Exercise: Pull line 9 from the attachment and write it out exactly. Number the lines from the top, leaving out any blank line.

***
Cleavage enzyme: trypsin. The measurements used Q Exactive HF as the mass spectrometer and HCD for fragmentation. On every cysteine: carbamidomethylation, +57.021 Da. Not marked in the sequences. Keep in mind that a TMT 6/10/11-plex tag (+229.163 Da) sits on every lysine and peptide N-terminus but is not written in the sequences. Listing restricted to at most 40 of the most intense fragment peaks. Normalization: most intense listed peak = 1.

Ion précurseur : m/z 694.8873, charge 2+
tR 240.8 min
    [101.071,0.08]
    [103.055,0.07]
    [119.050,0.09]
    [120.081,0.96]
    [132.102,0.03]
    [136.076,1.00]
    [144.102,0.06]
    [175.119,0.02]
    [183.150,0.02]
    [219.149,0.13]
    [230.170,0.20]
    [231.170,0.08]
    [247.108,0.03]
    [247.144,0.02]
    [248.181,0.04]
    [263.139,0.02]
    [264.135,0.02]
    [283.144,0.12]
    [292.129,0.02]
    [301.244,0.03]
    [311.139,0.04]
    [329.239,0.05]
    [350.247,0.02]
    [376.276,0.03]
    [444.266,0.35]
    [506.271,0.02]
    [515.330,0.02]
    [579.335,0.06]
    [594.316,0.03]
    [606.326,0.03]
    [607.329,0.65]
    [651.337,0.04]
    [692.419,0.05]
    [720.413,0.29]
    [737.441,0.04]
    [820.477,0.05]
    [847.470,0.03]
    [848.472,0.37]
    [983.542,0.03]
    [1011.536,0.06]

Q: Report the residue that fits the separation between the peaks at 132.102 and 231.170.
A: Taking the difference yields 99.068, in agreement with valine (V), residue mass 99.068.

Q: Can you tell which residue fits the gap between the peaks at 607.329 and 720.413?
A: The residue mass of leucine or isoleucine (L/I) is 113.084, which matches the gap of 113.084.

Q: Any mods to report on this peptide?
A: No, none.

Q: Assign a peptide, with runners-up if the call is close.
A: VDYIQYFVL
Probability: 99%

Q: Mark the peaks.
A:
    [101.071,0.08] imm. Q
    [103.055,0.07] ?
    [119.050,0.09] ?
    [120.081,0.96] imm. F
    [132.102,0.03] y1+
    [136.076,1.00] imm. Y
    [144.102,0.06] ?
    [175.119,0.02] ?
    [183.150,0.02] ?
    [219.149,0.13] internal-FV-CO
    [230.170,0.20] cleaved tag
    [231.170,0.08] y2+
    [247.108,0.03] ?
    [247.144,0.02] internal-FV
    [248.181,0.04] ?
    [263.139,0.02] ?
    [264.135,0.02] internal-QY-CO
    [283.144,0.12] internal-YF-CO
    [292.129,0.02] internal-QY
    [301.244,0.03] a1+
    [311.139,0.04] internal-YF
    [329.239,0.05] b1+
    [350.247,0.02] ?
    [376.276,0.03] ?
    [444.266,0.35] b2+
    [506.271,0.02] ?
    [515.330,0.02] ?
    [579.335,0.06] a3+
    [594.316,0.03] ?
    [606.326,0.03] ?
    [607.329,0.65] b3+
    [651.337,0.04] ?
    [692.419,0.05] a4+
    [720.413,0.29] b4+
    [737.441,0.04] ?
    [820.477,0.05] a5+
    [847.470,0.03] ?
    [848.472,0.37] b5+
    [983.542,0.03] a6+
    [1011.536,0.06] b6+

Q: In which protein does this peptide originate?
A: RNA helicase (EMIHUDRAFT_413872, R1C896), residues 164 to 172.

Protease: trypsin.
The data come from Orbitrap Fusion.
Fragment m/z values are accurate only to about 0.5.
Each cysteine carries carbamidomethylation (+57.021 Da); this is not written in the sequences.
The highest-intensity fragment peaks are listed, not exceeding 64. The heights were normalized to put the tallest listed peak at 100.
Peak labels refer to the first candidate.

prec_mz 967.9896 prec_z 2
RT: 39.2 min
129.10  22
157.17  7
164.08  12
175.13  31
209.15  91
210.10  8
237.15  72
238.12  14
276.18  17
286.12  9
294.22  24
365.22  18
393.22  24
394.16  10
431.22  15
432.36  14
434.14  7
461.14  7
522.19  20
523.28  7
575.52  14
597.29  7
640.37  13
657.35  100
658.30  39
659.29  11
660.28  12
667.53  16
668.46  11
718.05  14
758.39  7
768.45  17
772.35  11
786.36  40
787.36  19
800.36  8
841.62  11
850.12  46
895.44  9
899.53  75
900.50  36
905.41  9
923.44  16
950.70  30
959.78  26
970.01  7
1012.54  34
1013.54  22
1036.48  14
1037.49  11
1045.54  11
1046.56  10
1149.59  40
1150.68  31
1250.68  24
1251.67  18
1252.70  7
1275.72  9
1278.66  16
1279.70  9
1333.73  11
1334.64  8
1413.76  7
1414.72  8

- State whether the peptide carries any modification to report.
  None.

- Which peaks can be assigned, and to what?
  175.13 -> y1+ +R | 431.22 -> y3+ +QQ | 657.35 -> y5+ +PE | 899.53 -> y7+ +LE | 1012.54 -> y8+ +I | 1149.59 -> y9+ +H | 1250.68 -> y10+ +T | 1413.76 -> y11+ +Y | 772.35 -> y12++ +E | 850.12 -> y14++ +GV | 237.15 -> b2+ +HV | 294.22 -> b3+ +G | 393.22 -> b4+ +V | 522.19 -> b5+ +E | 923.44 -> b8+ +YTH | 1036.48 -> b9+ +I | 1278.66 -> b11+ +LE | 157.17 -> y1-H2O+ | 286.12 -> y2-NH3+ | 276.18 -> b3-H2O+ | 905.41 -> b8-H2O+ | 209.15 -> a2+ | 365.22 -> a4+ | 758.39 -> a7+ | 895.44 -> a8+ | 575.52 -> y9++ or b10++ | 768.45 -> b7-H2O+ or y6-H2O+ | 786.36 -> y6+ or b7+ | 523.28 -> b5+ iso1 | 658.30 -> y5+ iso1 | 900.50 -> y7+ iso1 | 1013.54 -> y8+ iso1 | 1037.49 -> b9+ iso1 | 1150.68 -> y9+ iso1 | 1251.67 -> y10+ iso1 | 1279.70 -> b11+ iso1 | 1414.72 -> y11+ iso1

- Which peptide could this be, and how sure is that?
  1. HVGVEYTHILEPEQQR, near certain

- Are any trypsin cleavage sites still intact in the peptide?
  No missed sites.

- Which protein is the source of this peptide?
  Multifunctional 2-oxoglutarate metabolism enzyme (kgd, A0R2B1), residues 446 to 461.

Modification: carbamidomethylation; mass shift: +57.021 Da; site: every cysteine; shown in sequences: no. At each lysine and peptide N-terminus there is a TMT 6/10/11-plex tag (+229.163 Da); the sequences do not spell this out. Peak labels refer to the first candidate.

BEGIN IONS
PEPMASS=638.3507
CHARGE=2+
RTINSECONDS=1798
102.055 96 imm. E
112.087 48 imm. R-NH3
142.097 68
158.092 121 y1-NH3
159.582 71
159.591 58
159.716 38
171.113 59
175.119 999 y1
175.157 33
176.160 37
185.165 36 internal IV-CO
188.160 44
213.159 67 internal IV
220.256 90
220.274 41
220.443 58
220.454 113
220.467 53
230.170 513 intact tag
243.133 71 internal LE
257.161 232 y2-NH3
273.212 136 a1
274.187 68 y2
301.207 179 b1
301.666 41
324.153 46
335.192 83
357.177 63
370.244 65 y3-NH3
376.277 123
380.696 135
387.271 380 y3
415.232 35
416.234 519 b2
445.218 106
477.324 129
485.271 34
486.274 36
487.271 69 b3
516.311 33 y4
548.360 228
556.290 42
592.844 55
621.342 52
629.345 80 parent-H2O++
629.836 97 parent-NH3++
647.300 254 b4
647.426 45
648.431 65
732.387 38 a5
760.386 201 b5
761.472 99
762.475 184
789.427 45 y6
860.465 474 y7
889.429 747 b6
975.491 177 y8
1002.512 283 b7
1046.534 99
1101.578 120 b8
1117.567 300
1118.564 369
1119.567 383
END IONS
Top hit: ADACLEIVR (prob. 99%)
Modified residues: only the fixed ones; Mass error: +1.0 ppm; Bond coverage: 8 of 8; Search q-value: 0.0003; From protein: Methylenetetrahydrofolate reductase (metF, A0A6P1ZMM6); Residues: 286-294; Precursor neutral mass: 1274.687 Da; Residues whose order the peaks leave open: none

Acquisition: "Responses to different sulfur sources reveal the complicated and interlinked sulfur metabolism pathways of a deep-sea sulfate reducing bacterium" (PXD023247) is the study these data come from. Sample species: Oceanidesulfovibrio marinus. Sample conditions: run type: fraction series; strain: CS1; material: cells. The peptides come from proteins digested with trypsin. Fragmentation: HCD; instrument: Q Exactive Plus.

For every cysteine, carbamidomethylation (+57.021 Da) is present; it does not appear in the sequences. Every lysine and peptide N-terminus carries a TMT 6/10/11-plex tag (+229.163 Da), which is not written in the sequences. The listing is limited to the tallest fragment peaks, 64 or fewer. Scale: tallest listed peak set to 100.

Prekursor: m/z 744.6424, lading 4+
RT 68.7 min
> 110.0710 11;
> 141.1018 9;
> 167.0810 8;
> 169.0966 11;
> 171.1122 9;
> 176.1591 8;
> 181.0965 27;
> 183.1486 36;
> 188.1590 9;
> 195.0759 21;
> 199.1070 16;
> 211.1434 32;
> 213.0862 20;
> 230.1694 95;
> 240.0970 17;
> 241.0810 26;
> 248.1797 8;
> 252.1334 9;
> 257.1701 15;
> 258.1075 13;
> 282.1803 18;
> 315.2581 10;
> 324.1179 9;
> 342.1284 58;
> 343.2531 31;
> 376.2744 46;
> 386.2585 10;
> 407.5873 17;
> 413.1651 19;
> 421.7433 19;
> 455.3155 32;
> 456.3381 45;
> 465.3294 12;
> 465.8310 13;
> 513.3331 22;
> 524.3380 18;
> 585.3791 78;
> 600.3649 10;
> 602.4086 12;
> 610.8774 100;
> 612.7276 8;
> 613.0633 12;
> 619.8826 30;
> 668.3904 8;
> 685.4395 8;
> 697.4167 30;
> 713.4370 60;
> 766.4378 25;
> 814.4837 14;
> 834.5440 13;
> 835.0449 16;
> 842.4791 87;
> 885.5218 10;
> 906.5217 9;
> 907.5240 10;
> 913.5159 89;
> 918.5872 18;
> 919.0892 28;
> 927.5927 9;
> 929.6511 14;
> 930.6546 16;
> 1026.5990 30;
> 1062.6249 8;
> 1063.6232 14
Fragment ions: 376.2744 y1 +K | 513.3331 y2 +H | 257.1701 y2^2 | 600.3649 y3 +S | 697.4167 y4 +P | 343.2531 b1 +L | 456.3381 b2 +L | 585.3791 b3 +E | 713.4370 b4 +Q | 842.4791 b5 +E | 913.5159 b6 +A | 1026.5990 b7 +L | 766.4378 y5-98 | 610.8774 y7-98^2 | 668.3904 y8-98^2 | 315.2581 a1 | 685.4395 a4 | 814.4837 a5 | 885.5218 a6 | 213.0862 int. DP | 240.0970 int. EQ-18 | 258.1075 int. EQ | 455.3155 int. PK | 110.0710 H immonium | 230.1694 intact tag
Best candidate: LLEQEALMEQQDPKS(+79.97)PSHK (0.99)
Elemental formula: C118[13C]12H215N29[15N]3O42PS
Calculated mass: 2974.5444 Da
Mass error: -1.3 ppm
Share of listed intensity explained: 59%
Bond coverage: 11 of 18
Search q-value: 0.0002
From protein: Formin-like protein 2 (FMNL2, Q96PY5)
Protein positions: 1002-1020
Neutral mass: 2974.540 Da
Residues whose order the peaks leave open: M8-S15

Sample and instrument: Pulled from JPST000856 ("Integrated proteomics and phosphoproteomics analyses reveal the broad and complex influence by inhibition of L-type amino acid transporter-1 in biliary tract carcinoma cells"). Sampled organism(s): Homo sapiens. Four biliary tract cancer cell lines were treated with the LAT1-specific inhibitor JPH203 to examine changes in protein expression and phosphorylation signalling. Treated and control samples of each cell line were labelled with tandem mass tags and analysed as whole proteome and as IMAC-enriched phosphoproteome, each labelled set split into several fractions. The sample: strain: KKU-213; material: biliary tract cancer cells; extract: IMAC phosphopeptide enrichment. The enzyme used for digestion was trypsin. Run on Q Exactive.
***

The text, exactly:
    [136.076,1.00]